There are traditional fashion models, and then there’s Leomie Anderson. At 26 years old, the British style star already has campaigns with Fenty, Topshop and Pat McGrath under her belt; she’s walked in shows for Moschino, Marc Jacobs, Tom Ford, Yeezy and Victoria’s Secret, too. But four years ago, something changed. She pivoted from runway model of the moment to role model for the ages — and it all started with a blogpost.
Actually, it truly started on Twitter. In 2016, a young fan messaged her explaining a personal situation: She’d been pressured by boys to send nude photos of herself and have FaceTime conversations naked. The fan asked Anderson to speak about the issue on her blog, Cracked China Cup. Anderson generally used the blog to post things like the "Black Model Survival Kit", a video where she shared her favourite products to take to fashion week in order to avoid mishaps with makeup artists and hairstylists who were unprepared to work with black women. Sexual consent wasn’t something she’d covered before. But it was an issue that she was familiar with; it had played a significant role in her career since joining the industry at the age of 14. Taking stock of just how many young women followed her online, Anderson felt compelled to address it publicly in "An Open Letter About Consent And Saying No". It very quickly went viral.
"All my young girls reading this, know that you don't have to do anything that you aren't fully comfortable with, and that your no means something," she wrote. It wasn’t long before Anderson was invited to speak at schools, meeting young women trying to navigate these murky waters and hearing that they didn’t know where to turn in these situations. "That’s basically what sparked LAPP," she tells Refinery29. "I want to create an open, safe space on the internet for women from all walks of life to be able to share their perspectives."
LAPP, which stands for Leomie Anderson The Project The Purpose, is so much more than the next iteration of her earlier blog. Founded by Anderson in 2016, it has grown into an exciting new platform, publishing articles by an international community of women. On the blog side of things, you’ll find sincere discussions on everything from how fast fashion is harming the environment and maintaining a healthy lifestyle on a tight budget to "Blackfishing" — the practice of non-black people appropriating black features and culture — and personal takes on current affairs.
The other side of the LAPP coin is the coveted clothing collection you’ll undoubtedly have seen sported by some of your favourite celebrities on Instagram over the past couple of years. Members of the #LappBae tribe include models like Slick Woods, Neelam Gill, Jourdan Dunn and Bella Hadid; British singers Bree Runway and Jorja Smith; presenter Maya Jama; and Pussycat Doll Nicole Scherzinger. Back in 2017, Queen Rihanna herself (who Anderson fondly considers a close friend) wore a LAPP "This Pussy Grabs Back" hoodie to the New York Women’s March. In 2018, the brand hosted its first pop-up store in London. As for this year, Anderson tells us that she’s currently in talks to find a store partner and a physical space to host LAPP events.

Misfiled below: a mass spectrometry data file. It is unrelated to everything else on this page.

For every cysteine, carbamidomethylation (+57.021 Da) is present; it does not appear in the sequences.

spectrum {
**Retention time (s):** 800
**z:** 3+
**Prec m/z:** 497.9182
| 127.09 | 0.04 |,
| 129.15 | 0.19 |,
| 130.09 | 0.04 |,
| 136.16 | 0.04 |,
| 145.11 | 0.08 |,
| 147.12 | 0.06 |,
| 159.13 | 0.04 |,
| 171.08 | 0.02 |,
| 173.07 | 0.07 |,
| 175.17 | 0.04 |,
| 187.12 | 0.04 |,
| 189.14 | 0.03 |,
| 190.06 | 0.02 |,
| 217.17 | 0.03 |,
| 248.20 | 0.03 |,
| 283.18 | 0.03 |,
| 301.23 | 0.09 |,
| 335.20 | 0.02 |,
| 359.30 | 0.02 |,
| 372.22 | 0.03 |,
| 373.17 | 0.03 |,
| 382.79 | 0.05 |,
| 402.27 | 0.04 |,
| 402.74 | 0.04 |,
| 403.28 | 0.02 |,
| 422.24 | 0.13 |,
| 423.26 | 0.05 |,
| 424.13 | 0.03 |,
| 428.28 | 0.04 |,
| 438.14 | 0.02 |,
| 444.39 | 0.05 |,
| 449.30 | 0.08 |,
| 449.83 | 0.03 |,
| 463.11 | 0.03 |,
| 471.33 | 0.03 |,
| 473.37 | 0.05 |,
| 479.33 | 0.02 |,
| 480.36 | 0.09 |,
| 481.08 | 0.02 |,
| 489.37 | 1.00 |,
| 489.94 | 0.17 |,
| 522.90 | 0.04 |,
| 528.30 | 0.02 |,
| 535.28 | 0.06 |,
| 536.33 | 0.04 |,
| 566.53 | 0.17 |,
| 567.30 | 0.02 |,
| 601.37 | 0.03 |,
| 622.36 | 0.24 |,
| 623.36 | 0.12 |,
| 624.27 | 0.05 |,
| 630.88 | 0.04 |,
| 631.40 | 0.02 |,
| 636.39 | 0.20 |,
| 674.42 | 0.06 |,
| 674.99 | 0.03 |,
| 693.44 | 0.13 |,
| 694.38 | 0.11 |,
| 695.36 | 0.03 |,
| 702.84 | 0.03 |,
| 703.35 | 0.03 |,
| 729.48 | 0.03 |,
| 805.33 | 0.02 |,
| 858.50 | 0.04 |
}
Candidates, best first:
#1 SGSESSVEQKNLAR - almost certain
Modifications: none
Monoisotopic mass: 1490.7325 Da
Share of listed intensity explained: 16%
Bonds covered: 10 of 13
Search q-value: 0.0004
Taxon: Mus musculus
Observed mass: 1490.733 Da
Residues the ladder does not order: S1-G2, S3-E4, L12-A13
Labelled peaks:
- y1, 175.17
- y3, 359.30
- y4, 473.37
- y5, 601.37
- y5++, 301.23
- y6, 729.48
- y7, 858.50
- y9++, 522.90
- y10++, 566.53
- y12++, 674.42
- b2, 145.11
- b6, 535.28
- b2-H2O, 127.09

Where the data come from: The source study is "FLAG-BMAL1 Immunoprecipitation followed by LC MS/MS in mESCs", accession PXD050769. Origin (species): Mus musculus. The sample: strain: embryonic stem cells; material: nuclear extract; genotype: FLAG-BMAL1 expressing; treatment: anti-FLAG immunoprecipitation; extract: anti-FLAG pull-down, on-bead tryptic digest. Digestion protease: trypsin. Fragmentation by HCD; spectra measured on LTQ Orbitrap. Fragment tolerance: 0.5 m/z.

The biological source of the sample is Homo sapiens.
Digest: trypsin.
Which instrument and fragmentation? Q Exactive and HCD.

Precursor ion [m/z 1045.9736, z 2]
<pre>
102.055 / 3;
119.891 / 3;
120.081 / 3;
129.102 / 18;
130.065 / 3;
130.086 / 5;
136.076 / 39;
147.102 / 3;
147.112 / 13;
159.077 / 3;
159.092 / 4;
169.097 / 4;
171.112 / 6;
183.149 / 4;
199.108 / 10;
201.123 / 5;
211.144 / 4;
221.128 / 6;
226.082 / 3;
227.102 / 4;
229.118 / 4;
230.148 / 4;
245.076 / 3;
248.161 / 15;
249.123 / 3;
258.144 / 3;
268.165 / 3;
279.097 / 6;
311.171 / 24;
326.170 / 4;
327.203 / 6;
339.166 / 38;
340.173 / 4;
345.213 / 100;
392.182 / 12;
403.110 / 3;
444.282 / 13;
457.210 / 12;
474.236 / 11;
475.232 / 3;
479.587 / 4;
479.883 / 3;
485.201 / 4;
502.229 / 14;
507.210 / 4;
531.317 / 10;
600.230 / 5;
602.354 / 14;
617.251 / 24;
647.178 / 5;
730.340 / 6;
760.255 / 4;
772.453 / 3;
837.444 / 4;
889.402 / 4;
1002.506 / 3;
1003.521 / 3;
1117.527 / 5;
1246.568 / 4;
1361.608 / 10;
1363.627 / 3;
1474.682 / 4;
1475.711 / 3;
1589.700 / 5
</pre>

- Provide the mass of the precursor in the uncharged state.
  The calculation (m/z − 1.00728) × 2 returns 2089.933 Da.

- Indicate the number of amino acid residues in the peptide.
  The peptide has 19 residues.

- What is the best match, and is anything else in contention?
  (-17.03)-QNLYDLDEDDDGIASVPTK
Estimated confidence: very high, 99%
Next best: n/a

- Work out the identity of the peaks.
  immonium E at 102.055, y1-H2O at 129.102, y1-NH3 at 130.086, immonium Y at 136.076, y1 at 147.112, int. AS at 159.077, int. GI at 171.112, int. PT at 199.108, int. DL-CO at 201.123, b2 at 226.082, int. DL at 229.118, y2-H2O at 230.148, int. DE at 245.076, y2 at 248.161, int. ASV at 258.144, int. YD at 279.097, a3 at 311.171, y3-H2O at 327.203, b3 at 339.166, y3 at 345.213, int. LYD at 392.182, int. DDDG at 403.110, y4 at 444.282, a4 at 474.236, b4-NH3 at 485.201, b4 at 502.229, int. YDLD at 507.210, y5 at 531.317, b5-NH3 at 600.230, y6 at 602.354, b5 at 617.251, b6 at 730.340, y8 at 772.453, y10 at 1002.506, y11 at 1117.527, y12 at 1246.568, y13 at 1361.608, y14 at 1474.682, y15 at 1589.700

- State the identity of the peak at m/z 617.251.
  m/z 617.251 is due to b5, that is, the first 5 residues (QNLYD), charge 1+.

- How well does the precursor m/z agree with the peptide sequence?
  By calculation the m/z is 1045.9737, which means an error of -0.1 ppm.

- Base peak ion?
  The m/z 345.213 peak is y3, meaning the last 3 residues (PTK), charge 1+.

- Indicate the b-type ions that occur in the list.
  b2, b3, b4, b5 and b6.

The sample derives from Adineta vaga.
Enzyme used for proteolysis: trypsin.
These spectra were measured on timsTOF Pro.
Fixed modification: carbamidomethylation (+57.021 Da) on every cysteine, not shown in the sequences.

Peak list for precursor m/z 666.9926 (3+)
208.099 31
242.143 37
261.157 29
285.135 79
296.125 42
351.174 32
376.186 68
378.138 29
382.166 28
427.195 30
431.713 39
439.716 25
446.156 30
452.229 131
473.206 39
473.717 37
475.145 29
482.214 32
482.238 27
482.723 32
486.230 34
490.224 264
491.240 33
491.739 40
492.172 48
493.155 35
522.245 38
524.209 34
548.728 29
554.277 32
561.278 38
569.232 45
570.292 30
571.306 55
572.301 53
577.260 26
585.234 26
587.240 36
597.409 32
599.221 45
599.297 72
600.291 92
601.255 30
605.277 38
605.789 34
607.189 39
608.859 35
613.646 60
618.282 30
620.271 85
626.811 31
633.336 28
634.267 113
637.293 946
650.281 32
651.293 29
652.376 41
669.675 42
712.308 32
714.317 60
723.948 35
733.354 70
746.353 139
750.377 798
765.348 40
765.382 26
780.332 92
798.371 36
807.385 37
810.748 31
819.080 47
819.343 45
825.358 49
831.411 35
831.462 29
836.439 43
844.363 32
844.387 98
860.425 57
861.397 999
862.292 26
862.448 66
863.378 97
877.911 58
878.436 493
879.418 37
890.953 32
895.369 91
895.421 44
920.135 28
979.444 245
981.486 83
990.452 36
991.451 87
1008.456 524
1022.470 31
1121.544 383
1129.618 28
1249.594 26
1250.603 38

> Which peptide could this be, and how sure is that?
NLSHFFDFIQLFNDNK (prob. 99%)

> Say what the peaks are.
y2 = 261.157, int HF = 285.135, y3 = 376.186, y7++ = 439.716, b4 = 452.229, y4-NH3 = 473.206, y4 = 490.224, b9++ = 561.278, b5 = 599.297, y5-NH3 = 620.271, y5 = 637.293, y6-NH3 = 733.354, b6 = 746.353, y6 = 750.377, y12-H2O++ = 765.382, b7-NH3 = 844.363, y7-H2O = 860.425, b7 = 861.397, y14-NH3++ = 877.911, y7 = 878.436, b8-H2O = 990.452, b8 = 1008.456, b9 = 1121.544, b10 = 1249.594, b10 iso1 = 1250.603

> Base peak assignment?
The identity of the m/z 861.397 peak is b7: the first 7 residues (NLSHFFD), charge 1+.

Needless to say, building an empire is never without its hurdles. Behind the scenes, there have been long hours, serious hustle and unexpected shifts in plans. On Anderson’s Twitter page, you’ll find a pinned tweet from June 2019 in which she announced that an ex-investor was withholding her LAPP The Brand stock. "I’m sharing my story because I don’t want anyone else making the same mistakes I did, especially young women who men try and take advantage of in business," Anderson wrote.
Setbacks aside, Anderson kept moving forward. The next milestone came last year when Anderson was named one of the newest Victoria’s Secret Angels, landing one of the most coveted jobs in the business after four consecutive years walking in the show.
As she tells me about 2020’s big projects over the phone from a London salon — she needs to get her hair and brows done before heading off on a last-minute trip to Paris the following day — it’s hard not to be impressed by the scale and breadth of her achievements, but also by the cool, assured manner with which she describes the last few years spent carving out her own space in history.
As such, she’s extremely busy. We’d had a tricky day of missed calls while she attended to other commitments before finally pinning down a time to chat in the early evening. A couple of days before we speak, Anderson had been living it up in Ghana where (as confirmed by committed Instagram stalking) she’d been hanging out with her friend, singer Bree Runway. When she’s finished at the hairdresser's, she has to rush home and pack before jetting off in the early hours. Yes, it sounds super stressful, but for the most part Anderson is unfazed, clearly used to juggling the demands of running a business, advocating for change in the fashion industry, securing work as an in-demand model and chatting to excited journalists on the phone.
When she’s not tweeting about the new season of Love Island (last we checked, she’s a fan of friend-zone magnet Nas), Anderson is asking her 35,000 followers for their thoughts and recommendations. In early January, she put a call out for examples of black women being used as "banter" online. It’s a complement to an upcoming TED Talk at Warwick University, Anderson explains. "The theme they wanted me to speak about was my experience in the modelling industry and how social media has changed society’s beauty standards."